Quote of the Day – Repost from October 10, 2012

“Cultural identity is not just an add-on to the best interests of the child. We would all agree that the safety of the child is paramount. No child should live in fear. No child should starve. No child should live in situations of neglect. No child should be abused. But if a child’s identity is denied or denigrated, they are not being looked after. Denying cultural identity is detrimental to their attachment needs, their emotional development, their education and their health. Every area of human development which defines the child’s best interests has a cultural component. Your culture helps define HOW you attach, HOW you express emotion, HOW you learn and HOW you stay healthy!” ~ Bamblett and Lewis 2006

Aboriginal & Islander Films – Recommended Viewing


Year: 1997

Classification: Exempt – Ronin Recommends: PG

Runtime: 53 min

Produced In: Australia

Directed By: Paul Roy

Produced By: Paul Roy

Language: English

A DYING SHAME examines the plight of Aboriginal health in Australia. Through the personal stories of families and individuals within the Aboriginal community in Borroloola in the Northern Territory, this film reveals the human tragedy behind the bald statistics of Aboriginal health.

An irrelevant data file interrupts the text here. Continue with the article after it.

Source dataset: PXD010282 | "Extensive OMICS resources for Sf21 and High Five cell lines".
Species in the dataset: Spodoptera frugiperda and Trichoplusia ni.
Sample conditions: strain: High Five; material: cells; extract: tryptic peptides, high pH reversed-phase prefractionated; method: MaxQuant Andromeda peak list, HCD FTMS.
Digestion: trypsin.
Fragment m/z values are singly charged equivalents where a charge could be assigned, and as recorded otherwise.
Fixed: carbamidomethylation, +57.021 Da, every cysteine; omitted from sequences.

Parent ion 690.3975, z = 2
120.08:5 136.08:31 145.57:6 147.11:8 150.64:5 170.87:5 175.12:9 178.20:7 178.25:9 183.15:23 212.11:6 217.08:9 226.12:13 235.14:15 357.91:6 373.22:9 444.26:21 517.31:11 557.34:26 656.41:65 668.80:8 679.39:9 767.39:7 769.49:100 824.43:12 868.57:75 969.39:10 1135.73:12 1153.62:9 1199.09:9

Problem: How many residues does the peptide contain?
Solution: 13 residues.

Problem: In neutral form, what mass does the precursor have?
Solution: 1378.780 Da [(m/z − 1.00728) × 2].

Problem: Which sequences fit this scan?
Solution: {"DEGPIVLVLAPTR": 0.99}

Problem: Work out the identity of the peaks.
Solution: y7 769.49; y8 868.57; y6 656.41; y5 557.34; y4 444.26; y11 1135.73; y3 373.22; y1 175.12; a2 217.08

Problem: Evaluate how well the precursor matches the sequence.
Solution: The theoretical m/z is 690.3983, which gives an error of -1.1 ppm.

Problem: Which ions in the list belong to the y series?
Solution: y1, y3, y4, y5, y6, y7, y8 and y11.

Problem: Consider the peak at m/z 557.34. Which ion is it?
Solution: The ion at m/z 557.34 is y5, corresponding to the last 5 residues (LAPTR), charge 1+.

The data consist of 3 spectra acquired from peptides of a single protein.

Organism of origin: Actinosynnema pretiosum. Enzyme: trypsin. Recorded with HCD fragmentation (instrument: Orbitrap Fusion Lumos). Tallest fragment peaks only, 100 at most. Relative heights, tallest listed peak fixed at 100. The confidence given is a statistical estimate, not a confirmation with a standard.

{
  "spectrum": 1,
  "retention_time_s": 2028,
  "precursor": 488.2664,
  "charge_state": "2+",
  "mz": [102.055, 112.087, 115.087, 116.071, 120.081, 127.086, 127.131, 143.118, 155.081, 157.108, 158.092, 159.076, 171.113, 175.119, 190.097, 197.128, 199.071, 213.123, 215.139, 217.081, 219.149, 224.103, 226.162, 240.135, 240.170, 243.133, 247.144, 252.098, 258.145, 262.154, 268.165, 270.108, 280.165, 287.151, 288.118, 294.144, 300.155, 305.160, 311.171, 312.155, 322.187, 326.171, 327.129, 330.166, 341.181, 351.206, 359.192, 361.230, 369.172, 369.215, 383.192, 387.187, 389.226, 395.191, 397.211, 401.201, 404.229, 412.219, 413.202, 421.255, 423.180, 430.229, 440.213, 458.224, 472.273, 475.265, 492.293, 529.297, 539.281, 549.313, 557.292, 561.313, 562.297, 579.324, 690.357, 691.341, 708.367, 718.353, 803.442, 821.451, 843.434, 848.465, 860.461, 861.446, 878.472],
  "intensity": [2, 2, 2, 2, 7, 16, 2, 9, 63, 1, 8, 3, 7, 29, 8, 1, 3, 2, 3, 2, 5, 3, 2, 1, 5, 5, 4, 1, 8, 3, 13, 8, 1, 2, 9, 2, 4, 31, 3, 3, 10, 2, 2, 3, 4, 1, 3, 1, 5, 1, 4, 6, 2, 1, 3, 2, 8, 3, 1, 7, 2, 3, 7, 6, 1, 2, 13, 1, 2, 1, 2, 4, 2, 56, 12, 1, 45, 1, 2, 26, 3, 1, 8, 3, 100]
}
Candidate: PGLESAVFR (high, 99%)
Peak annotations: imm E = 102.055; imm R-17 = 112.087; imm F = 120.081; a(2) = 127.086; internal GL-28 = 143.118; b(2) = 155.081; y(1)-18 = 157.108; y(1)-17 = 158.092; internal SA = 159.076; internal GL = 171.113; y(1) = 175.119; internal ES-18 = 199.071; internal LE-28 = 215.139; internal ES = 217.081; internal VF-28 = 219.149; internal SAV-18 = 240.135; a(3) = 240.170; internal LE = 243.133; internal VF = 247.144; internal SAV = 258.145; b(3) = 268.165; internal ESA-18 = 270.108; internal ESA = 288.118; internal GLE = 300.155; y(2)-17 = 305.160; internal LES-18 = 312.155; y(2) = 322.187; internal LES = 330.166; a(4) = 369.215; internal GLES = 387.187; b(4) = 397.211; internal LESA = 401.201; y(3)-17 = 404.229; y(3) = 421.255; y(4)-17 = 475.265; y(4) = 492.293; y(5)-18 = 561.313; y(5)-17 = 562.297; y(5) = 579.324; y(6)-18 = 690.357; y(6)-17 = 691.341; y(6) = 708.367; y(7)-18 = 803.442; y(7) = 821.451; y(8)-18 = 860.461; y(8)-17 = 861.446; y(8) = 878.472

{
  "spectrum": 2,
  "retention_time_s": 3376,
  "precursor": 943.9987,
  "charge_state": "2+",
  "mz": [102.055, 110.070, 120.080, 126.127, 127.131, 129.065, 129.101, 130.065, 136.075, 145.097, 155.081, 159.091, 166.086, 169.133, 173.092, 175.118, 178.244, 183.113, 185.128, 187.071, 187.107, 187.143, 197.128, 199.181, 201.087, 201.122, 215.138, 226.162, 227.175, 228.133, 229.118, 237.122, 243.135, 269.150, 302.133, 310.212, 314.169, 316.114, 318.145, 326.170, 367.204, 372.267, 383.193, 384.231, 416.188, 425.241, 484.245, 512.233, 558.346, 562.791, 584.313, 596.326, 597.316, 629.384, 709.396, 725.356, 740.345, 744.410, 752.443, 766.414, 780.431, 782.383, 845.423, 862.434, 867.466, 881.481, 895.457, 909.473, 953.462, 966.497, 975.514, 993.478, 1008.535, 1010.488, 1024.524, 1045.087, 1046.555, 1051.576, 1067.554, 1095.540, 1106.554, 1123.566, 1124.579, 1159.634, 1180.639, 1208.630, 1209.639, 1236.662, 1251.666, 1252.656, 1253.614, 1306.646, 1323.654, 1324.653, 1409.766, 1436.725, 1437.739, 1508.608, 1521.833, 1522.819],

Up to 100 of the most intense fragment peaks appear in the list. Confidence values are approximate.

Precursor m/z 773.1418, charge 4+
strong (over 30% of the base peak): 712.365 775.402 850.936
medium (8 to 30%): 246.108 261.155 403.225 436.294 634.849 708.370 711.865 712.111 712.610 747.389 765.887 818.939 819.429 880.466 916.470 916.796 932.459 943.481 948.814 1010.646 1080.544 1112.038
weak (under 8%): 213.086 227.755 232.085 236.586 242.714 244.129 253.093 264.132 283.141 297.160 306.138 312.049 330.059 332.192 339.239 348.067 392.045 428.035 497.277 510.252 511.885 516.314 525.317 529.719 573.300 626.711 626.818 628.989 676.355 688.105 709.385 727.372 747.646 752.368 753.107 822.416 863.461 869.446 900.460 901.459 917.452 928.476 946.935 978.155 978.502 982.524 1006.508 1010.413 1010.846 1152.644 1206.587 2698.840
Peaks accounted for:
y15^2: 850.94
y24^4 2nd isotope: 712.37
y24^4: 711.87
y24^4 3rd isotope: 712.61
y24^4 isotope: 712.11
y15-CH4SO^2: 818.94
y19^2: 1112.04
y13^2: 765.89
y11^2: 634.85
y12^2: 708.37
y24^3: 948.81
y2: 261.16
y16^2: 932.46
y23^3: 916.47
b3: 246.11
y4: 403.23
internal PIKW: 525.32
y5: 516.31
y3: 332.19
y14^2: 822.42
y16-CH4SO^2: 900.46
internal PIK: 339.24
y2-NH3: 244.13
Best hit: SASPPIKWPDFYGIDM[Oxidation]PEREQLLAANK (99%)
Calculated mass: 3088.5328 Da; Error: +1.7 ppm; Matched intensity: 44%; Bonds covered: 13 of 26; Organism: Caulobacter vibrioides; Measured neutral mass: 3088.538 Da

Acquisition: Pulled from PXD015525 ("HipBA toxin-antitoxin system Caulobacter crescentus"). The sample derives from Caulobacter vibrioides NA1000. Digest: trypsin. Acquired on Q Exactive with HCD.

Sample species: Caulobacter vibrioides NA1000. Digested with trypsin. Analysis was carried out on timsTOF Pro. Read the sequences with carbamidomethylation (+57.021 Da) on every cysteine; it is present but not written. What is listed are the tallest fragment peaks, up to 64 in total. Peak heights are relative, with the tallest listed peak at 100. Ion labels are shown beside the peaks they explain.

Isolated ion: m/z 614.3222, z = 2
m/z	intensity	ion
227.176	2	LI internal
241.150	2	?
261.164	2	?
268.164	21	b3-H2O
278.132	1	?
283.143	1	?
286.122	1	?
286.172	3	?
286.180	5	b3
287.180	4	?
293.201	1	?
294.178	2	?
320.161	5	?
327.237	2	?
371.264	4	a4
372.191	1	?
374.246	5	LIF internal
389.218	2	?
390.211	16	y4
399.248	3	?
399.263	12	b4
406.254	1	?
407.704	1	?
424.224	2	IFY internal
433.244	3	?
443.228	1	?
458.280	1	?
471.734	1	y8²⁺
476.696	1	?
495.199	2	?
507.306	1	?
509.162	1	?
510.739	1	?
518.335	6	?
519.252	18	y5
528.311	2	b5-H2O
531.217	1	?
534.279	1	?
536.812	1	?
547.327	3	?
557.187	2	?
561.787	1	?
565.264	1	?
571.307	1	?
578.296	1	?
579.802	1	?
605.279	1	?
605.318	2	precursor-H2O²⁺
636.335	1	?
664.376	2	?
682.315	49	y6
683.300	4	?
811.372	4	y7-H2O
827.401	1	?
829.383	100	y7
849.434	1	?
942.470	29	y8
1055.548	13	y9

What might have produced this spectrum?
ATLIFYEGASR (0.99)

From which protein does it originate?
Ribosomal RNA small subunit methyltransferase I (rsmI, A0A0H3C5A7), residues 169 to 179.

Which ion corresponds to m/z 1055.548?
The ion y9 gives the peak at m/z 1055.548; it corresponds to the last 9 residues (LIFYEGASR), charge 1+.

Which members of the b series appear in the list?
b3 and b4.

Aboriginal health has always been an area neglected by Australian governments. Millions of dollars are needed to bring Aboriginal people on par with other Australians. A Dying Shame reveals the human tragedy behind the shocking health statistics in Australia.

A Dying Shame is a documentary that tells personal stories of families and individuals within the remote Aboriginal community in Borroloola (Northern Territory).

The movie was shot over nine months and documents the struggles of Aboriginal people and their families who have to cope with poor health and an ineffectual health system, said to be ‘one of the most inequitable health services in the Western world’.

A Dying Shame is also a story of hope and courage of individuals fighting against the odds.